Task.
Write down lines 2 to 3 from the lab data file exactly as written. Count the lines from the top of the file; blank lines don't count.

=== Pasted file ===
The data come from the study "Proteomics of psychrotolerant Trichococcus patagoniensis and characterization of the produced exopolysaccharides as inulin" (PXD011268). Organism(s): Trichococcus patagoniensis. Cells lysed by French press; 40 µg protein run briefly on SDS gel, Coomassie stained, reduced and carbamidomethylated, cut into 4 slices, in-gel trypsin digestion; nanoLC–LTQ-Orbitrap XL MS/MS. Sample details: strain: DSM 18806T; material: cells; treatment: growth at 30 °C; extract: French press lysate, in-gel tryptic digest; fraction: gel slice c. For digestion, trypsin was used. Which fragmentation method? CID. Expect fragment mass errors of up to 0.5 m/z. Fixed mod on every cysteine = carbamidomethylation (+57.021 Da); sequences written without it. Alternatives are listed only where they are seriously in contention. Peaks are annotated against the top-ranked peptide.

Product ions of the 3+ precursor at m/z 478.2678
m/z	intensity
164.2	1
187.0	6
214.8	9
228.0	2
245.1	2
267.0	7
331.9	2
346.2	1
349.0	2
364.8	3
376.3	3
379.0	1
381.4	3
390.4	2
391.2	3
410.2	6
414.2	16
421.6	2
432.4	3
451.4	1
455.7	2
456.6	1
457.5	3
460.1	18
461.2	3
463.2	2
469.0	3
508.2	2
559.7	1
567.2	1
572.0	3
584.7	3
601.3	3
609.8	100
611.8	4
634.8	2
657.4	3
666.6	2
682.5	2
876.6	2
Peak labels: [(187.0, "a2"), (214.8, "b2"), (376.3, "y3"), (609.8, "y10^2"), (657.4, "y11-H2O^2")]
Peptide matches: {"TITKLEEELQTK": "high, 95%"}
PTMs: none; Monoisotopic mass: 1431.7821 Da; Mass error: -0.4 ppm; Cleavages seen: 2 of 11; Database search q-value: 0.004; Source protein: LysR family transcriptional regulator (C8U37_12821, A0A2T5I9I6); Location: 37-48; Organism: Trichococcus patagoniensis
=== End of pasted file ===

Product ions of the 3+ precursor at m/z 478.2678
m/z	intensity